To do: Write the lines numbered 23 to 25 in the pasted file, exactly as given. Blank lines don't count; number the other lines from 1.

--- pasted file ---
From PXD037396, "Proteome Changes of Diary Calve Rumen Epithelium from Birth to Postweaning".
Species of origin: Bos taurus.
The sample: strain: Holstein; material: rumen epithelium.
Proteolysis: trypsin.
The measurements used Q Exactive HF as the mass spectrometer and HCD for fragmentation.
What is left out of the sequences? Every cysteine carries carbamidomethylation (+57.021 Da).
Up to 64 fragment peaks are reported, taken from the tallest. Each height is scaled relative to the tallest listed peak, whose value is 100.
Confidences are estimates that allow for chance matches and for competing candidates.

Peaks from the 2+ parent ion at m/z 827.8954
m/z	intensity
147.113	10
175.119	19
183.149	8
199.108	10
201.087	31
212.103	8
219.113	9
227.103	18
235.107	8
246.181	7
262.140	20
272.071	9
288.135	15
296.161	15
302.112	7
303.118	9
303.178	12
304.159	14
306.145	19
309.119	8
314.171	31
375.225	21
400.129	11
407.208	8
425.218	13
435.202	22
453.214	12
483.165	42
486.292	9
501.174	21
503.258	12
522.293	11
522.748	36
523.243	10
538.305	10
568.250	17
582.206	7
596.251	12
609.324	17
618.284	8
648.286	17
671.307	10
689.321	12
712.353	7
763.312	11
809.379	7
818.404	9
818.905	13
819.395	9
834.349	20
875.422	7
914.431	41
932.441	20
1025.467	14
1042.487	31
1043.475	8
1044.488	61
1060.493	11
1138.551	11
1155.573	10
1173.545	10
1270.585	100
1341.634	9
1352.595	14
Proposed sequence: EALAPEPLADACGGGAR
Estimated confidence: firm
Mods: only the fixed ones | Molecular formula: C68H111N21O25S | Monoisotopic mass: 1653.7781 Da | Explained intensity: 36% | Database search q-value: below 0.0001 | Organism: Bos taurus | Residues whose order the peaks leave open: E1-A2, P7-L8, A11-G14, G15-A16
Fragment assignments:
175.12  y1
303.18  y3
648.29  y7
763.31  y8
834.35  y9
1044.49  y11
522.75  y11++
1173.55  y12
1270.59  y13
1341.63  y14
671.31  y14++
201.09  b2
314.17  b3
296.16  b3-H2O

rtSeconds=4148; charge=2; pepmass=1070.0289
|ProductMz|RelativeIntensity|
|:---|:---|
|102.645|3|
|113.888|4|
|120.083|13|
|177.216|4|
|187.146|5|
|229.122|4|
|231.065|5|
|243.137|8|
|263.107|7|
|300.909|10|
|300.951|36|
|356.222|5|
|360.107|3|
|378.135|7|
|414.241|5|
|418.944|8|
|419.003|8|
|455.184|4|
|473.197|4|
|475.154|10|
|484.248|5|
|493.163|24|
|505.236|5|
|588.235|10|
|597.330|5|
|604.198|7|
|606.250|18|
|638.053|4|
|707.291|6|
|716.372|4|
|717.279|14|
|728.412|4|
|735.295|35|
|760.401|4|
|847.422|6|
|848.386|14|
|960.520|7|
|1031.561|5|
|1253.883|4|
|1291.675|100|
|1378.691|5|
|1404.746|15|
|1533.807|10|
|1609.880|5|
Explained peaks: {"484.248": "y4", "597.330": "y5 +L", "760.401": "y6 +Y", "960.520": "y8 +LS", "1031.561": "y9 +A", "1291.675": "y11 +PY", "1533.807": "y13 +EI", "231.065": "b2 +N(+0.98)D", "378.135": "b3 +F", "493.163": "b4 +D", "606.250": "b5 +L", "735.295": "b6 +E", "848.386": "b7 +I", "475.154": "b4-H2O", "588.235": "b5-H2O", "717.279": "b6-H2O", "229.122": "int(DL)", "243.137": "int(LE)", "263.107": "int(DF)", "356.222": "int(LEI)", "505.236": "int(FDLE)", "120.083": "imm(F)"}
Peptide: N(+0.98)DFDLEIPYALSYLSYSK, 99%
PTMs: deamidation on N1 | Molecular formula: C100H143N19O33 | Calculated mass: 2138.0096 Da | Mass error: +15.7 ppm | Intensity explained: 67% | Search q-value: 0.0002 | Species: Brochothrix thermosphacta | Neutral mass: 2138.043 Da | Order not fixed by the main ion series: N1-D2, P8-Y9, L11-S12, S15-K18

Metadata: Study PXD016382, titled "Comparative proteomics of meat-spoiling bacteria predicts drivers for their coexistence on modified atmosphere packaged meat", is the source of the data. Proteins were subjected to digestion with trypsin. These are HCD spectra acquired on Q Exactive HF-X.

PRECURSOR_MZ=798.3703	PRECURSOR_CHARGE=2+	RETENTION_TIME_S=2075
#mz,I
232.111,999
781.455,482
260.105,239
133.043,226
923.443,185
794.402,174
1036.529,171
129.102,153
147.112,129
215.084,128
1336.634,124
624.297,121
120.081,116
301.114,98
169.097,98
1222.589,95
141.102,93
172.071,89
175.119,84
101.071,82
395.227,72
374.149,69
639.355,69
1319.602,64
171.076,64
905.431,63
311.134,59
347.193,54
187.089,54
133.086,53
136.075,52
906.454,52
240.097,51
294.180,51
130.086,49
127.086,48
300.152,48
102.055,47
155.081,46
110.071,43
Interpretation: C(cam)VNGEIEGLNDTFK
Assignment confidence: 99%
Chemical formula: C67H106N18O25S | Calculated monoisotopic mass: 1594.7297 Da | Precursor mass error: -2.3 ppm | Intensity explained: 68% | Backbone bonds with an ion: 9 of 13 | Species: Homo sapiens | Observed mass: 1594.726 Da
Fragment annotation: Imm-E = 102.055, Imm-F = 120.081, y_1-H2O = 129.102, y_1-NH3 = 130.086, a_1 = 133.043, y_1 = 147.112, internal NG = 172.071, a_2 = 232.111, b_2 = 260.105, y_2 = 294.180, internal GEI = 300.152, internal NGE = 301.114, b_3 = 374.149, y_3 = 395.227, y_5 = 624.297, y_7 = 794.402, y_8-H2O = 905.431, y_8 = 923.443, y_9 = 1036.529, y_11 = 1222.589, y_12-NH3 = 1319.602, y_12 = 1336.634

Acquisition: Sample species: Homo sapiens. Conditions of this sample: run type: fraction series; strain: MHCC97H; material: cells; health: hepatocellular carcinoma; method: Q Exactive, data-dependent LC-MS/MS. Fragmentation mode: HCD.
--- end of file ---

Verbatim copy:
288.135	15
296.161	15
302.112	7